Snowden has demonstrated true love for his country. He has done something to improve the lives of people.
As a musician, I have always strived for my albums and live performance to render a sound as close as possible to perfection.
Governments can help support European music by promoting public awareness that when people take music that doesn't belong to them, they undermine the future of those very artists whose work they enjoy.
'Oxygene' was one of the first, if not the first, popular electronic music album.
I collect robots. They're mainly Japanese, American, and especially Russian - small robots, big robots, and old toy robots made between 1910 and the Fifties.
I had no precise plan when I started 'Electronica,' but I think it has been a very positive journey for me.
I thought we had opposite visions of electronic music. Tangerine Dream and Kraftwerk had a very robotic, mechanical approach. I had a more impressionist vision - a Ravel/Debussy approach.
I was recently realizing that I've probably spent 80 percent of my life in studios! It's very difficult to do that and still have a private life; it's very difficult to do anything else.
This project, 'Electronica,' is about working with people who are a strong source of inspiration to me.
Back in the Seventies, we had a romantic, poetic vision of the future, like it was in the movie '2001: A Space Odyssey.' It felt as if everything was still ahead of us.
I would say to anyone starting out that if their priority in life is happiness, then don't be a musician.
Electronic musicians are quite like writers or painters. They are quite isolated in their home studios. We often don't have that the opportunity to collaborate with that many people, like in rock or jazz.
In my opinion, British women are more romantic than French ones.
Sometimes, you try something, and it works in terms of success. That doesn't mean you like what is a hit. Sometimes you like the most obscure song on your album.
When I first heard Kraftwerk, I thought they were an American band singing in German.
One of the first things I created was music for the Paris opera's ballet troupe. That was the first time that electronic music was played at the opera. I really like the relationship between the music and the choreography.
I have always been of the opinion that when those in power are promoting actions and ideals that risk harming or impeding us, people should stand up to this.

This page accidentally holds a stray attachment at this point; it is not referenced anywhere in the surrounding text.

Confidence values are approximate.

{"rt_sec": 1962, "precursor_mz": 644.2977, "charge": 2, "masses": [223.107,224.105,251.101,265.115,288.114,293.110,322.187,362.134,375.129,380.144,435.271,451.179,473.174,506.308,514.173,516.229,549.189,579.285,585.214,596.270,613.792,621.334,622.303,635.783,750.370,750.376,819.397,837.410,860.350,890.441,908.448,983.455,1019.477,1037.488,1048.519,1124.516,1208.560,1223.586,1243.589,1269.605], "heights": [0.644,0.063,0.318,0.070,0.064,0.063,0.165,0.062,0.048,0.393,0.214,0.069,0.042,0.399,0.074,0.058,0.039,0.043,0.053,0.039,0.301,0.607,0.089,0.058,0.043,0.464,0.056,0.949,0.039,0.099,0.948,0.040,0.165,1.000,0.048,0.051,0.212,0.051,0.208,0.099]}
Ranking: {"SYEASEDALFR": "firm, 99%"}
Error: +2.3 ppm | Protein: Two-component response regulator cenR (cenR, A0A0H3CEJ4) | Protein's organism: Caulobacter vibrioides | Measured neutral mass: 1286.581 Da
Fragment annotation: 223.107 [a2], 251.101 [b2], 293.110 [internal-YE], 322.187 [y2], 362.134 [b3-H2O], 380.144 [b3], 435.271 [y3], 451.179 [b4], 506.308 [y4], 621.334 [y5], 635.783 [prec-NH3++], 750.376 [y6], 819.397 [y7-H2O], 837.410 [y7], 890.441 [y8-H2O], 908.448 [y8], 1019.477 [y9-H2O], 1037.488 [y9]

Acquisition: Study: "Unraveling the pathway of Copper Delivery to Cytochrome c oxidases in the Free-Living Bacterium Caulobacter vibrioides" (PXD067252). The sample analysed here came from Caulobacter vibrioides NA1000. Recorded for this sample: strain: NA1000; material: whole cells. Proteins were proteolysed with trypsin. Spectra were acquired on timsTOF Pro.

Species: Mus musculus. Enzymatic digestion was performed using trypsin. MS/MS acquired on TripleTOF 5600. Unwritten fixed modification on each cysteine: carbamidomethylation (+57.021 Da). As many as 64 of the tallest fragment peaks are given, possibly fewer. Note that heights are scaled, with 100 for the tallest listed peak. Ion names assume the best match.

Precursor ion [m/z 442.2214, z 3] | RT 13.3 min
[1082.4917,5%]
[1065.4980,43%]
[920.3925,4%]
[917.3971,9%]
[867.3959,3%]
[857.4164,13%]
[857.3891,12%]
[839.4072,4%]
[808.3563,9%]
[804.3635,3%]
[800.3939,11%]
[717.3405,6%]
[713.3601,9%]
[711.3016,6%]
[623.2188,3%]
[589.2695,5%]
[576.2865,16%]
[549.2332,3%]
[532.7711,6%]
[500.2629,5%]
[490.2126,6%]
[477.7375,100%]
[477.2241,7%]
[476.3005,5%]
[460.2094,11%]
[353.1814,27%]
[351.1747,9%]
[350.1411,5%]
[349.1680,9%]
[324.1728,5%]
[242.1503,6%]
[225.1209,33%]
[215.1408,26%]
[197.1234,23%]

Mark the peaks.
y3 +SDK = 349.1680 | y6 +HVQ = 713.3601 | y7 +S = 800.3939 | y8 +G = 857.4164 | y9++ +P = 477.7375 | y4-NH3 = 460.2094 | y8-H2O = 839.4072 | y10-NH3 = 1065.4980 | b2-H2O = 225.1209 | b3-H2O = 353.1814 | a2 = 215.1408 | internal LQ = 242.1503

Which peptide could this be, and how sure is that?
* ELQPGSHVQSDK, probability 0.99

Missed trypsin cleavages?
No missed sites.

My father and I never really achieved a real relationship. We probably saw each other 20 or 25 times in our lifetime.
In a lifetime, you can say, yes, you have instances of pleasure, of happiness, you like some of your work, but your work is the entire story, and if you are not satisfied with a few moments of a few parts of that story, you would like to be able to adjust that.
Some collaborators might join forces in certain cities or special concerts. I'm excited to share the stage with some prestigious people that I love and respect.
I used to play in rock bands. Then I went to the first school of electronic music in the world. It was in Paris headed by one of the most important people involved in electronic music.
The difference between noise and music is in what the musician does with the sounds.
If you get rid of music, images, videos, words and literature from the smartphone, you just have a simple phone that would be worth $50.
From the outside, being an artist seems like a dream life, but there are much darker aspects to it.
What may not have value to you today may have value to an entire population, entire people, an entire way of life tomorrow. And if you don't stand up for it, then who will?
All those ethereal string sounds on 'Oxygene IV' come from the VCS3. It was the first European synthesizer, made in England by a guy called Peter Zinoviev. I got one of the first ones.
With the violin, for example, one understands culturally that the sound comes from the instrument that can be seen. With electronic music, it is not the same at all. That's why it seemed so important to me, from the beginning of my career, to invent a grammar, a visual vocabulary adapted to electronic music.